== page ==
Choc Fudge…top underbaked.
Posted: 05 April 2009 05:27 AM   [ Ignore ]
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I made Rose’s Chocolate Fudge Cake for the first time; I didn’t have a 1 1/2 inch pan, so I just filled up my 2-inch pan halfway and threw the rest of the batter away.  This was just a practice run and I didn’t intend to make a complete cake.

I ended up overbaking it, because my toothpick kept coming out with batter on it, even while the edges of the cake turned almost black.  The top domed and cracked.  I pulled the cake apart to figure out why I kept getting batter when the cake was obviously done and I saw a thin layer of batter just below the top surface of the cake.  This was what my toothpick kept passing through, providing me with deceptive information.

What could cause this?  I know my oven temperature was spot on, because I keep a separate oven thermometer inside the oven.  The cake pan was a heavy aluminum, 8"X2” round.  The rack position was just slightly below center (no center rack).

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Posted: 05 April 2009 07:59 AM   [ Ignore ]   [ # 1 ]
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Hello, CharlesT!  Hmmm, this one’s a stumper.  I have baked the choc fudge a number of times and never had any problems or layers of uncooked batter. 

My best guess would be to bake on a different rack in the oven.  Rose recommends baking in the lower third of the oven, but I can’t quite figure out if the heat coming from the top of your oven could have set/crusted the top before the rest was properly baked through, or if there was too much heat coming from the bottom, so that the top didn’t bake through.  Any chance you could check the heat top/bottom?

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Posted: 05 April 2009 08:14 AM   [ Ignore ]   [ # 2 ]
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I didn?t have a 1 1/2 inch pan, so I just filled up my 2-inch pan halfway and threw the rest of the batter away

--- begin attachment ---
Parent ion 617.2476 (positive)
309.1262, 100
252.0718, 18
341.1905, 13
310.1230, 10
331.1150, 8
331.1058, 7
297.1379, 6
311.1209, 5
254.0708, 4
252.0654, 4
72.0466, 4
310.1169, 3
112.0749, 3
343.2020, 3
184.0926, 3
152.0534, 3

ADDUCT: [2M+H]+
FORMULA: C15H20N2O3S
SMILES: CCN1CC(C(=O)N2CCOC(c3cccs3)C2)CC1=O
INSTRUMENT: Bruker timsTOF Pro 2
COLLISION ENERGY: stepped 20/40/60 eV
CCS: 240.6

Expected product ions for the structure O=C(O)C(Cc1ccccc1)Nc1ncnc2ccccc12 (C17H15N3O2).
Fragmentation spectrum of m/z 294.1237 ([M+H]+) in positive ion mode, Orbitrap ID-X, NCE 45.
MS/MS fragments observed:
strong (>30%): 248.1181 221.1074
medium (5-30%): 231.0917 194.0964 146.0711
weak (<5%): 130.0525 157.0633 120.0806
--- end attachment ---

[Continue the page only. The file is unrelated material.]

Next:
(Gasp, choke, sputter) I keep Reynolds aluminum baking cups in the pantry, and if I find my self with a little extra batter, I fill one or two and bake them along with whatever else I’m baking.  They are strong enough to put in without a pan underneath (or use a strip of foil), which is helpful if I already have serveral pans in the oven and don’t have space for a cupcake pan.  These little guys go in the freezer, and after a while there are enough cupcakes and frosting leftovers there for a tasting.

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Posted: 05 April 2009 11:58 AM   [ Ignore ]   [ # 3 ]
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While your oven may be reaching the correct temp, it could be heating unevenly (more heat toward the bottom than the top. Try baking the cake on a sheet pan to deflect some the heat from the bottom, and definitely bake on the lower part of the oven.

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Posted: 05 April 2009 12:21 PM   [ Ignore ]   [ # 4 ]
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Julie - 05 April 2009 10:59 AM

or if there was too much heat coming from the bottom, so that the top didn?t bake through.

That was my guess.  I do have some baking stones on a rack just below the rack I was using, so perhaps it was almost like having the heating element immediately below the pan?  (I normally use the rack just above center, but have been doing a lot of bread recently.)